Surprisingly, not as weird as I thought it would be.

I went rafting up in Gifu with some good girlfriends. After rafting? You guessed it. Onsen. The onsen was outside, and we sat in the pools under cover as the rain poured down on us. We chatted for about an hour, sitting in the hot water. It was really fun, this naked hanging out. I was beginning to see the appeal.

Most recently, my friend Anna showed me an onsen just north of Nagoya. It was more extensive than the others. This one had the standard inside and outside pools, but it also had a milk dipping pool, a cold plunge pool, and an electro-pulse pool that send waves into your body as you got close to the walls (so weird...). It had a sauna room where you could exfoliate (!) with a salt scrub (!!). You could leave the onsen area, wearing a completely unflattering pajama set, and head to a lobby that had a series of separate rooms each heated to a different temperature that purported to have different healing and health benefits. You set your towel down in the rooms, usually over hot river rock, and laid back in total silence (aside from some cheesy flute and harp music, which apparently is a universal requirement for 'spa ambiance.') We spent the day there, relaxing and sweating, refueling with water and juices before ending the day with sushi and soba noodles.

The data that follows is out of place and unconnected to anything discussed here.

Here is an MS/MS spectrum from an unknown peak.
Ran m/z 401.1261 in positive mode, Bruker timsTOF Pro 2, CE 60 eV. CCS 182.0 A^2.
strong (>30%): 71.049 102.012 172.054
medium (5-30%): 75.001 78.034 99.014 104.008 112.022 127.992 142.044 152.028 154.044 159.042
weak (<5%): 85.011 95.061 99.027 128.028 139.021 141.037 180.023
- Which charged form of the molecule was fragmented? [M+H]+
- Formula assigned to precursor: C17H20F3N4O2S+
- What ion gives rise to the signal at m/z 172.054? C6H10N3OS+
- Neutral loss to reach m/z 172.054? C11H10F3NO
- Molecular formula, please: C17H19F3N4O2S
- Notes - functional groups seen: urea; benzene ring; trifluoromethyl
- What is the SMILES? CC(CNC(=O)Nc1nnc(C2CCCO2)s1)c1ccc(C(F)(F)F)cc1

Can I state the obvious and say that it was at this moment that I became a total onsen convert? I think the sauna and exfoliating may have gotten me. Or the way my lower back felt after the electric pulse pool. If those two things hadn't won me over, laying down on hot river rocks at 57° C and feeling my whole body sweat out toxins totally did. It was amazing. My body felt so good.

I also realized something about the onsens and a culture that is more comfortable with nakedness:

There are no perfect bodies.

To be honest, that's what always kind of threw me about the naked part. I was always self conscience that it would be awkward to be in a room full of naked people. I assumed that I would be focused on my imperfections: cellulite, pouchy stomach, body hair... the million little things I fixate on if I a compare myself to women I see in movies and magazines. Plus, I live in a country of thin, beautiful Japanese women. I'm intimidated by them enough when we are all wearing clothes. Being naked next to them? That sounds about as appealing as, I don't know, being naked next to Gwyneth Paltrow (who would look good naked and be insufferable).

But here's the secret: thin, beautiful Japanese women also have cellulite. And pouchy stomachs. And saggy spots. Everyone looks different while naked, no one looks perfect, and no one looks bad. Being in an onsen was refreshingly healthy for my self esteem and body image. Here was a host of other 'real women' (ugh, what an awful term) and they looked so normal. So non-sexual. So natural. So... well, it was not was I was expecting. It was really, really easy to be comfortable in there.